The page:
A Gaussian process regression (GPR) model can help identify patients with rheumatoid arthritis (RA) who do not respond well to anti-tumor necrosis factor (anti-TNF) treatments, according to study results published in Arthritis & Rheumatology.
The researchers used the GPR model that won the first place in the Dialogue on Reverse Engineering Assessment and Methods (DREAM): Rheumatoid Arthritis Responder Challenge. This model can combine demographic, clinical, and genetic markers, predict changes in disease activity scores 24 months after baseline assessment, and identify nonresponders to anti-TNF treatments.
The researchers included 1892 patients to develop and cross-validate the model, and another dataset of 680 patients to evaluate the model. The researchers assessed the efficacy of the similarity modeling and the contribution of individual features.
In the cross-validation tests, the results indicated that the model predicted changes in disease activity scores with a correlation coefficient of .406. The model correctly classified anti-TNF treatment response for 78% of patients.
In the independent test, the model achieved a Pearson correlation coefficient of .393 in predicting delta disease activity score (ΔDAS).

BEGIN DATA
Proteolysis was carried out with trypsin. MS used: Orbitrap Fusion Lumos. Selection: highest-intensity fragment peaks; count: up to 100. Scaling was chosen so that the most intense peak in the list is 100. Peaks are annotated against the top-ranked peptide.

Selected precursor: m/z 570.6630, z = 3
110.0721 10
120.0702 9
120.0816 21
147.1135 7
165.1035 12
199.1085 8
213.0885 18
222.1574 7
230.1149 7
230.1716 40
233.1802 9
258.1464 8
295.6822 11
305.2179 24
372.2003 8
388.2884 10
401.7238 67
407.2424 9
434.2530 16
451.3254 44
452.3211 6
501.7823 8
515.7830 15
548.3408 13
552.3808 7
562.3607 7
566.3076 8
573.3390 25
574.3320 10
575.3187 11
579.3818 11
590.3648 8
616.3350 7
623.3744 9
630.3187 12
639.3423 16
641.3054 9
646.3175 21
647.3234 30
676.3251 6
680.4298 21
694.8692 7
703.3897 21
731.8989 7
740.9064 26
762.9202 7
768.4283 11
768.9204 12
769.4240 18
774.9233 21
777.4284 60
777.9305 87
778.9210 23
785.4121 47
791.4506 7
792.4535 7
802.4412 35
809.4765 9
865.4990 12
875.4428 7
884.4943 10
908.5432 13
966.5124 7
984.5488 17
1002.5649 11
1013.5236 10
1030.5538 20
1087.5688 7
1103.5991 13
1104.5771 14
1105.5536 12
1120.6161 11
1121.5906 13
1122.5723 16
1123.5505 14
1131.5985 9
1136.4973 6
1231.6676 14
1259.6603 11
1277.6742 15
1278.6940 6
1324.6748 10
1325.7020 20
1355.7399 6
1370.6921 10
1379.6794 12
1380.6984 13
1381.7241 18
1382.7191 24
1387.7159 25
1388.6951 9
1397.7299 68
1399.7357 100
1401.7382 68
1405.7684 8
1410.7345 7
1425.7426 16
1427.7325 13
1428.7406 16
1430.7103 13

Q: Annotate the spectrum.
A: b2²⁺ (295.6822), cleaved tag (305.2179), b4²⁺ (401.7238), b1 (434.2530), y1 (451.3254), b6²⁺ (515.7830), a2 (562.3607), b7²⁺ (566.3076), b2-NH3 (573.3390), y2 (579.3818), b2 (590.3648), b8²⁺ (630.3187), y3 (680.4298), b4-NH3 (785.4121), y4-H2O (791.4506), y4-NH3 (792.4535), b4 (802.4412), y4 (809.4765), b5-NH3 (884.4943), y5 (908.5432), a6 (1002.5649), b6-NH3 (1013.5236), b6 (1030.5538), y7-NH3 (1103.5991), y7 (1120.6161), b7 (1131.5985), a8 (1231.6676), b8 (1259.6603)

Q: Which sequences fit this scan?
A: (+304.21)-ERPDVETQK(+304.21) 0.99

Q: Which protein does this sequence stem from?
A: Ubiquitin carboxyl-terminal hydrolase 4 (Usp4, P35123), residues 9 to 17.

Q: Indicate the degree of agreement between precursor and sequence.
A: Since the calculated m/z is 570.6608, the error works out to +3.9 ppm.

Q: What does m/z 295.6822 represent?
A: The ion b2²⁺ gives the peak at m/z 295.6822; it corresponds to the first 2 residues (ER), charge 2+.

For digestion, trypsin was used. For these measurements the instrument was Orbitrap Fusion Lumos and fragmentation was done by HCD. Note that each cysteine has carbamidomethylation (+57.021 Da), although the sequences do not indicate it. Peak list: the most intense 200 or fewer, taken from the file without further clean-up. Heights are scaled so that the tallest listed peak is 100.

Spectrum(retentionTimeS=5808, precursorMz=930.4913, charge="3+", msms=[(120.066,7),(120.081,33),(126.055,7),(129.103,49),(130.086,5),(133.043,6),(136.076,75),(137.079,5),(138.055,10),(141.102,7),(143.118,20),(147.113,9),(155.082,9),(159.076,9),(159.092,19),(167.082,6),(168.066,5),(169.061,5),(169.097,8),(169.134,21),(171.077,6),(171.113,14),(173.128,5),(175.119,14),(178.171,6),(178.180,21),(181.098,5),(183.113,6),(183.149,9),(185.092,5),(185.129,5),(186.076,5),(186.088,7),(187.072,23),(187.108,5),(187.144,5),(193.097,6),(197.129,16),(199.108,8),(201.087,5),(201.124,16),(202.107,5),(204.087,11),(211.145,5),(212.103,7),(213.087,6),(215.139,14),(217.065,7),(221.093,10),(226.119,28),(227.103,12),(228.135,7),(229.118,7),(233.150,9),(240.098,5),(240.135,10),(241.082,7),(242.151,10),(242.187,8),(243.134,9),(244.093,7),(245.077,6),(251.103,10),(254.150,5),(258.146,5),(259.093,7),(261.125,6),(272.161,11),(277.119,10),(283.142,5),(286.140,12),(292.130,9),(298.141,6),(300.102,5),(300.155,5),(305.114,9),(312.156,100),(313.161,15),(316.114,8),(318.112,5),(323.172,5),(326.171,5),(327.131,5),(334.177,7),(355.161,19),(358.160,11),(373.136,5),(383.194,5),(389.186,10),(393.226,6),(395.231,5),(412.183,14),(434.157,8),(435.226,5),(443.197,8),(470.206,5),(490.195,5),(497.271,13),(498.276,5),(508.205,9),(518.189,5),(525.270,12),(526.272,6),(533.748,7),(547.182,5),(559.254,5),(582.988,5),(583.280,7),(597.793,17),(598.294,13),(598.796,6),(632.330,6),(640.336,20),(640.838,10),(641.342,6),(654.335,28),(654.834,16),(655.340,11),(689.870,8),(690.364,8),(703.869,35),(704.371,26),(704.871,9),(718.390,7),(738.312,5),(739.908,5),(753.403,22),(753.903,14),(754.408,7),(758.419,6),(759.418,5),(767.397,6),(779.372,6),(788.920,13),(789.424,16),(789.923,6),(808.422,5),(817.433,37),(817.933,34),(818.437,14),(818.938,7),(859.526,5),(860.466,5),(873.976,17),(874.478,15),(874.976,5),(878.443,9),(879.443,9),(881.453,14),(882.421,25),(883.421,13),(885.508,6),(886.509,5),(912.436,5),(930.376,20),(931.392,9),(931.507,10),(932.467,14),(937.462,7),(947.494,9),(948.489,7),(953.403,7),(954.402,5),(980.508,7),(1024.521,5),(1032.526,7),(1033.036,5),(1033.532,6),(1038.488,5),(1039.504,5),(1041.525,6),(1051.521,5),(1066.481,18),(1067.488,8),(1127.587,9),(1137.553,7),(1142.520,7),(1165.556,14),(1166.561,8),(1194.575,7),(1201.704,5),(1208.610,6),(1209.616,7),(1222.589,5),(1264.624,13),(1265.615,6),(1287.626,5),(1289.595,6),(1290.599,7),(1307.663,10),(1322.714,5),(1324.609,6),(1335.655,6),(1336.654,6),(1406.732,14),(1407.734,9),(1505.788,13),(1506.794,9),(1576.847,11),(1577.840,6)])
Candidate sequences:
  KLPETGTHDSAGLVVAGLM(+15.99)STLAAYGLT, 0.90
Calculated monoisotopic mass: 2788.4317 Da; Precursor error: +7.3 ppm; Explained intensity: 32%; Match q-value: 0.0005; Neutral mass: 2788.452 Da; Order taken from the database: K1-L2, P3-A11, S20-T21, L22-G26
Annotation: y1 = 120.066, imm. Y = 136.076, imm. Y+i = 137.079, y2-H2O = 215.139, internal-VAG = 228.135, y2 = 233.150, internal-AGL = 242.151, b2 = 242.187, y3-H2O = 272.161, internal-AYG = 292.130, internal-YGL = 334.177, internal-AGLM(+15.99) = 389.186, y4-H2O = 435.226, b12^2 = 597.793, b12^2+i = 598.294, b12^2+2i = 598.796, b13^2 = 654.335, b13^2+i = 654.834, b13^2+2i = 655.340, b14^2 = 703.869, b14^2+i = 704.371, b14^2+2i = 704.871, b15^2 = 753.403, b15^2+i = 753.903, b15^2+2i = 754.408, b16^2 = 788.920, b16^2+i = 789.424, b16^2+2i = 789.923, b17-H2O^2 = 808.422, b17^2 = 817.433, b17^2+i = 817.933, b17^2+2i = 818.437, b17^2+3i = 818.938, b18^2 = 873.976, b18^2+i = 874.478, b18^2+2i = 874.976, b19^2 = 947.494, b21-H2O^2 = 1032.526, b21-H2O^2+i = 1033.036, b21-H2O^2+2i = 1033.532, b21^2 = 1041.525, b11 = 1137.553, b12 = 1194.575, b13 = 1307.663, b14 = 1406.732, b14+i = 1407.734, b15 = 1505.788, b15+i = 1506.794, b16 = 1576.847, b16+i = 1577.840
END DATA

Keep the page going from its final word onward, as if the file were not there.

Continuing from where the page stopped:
The researchers found that baseline disease activity scores had the highest correlation coefficient against ΔDAS (.370). However, this alone did not explain the model’s performance; for a more accurate prediction, the model incorporated other demographic, clinical, and genetic features through its kernel function. In addition to disease activity, important features such as age, methotrexate usage, and genetic markers played a significant role in the model’s prediction.
“For the future work, various clinical markers may be potentially used for more accurate identification of nonresponding subpopulations that carry predictive biochemical traits,” the researchers wrote.
Guan Y, Zhang H, Quang D, et al. Machine learning to predict anti-TNF drug responses of rheumatoid arthritis patients by integrating clinical and genetic markers [published online July 24, 2019]. Arthritis Rheumatol. doi:10.1002/art.41056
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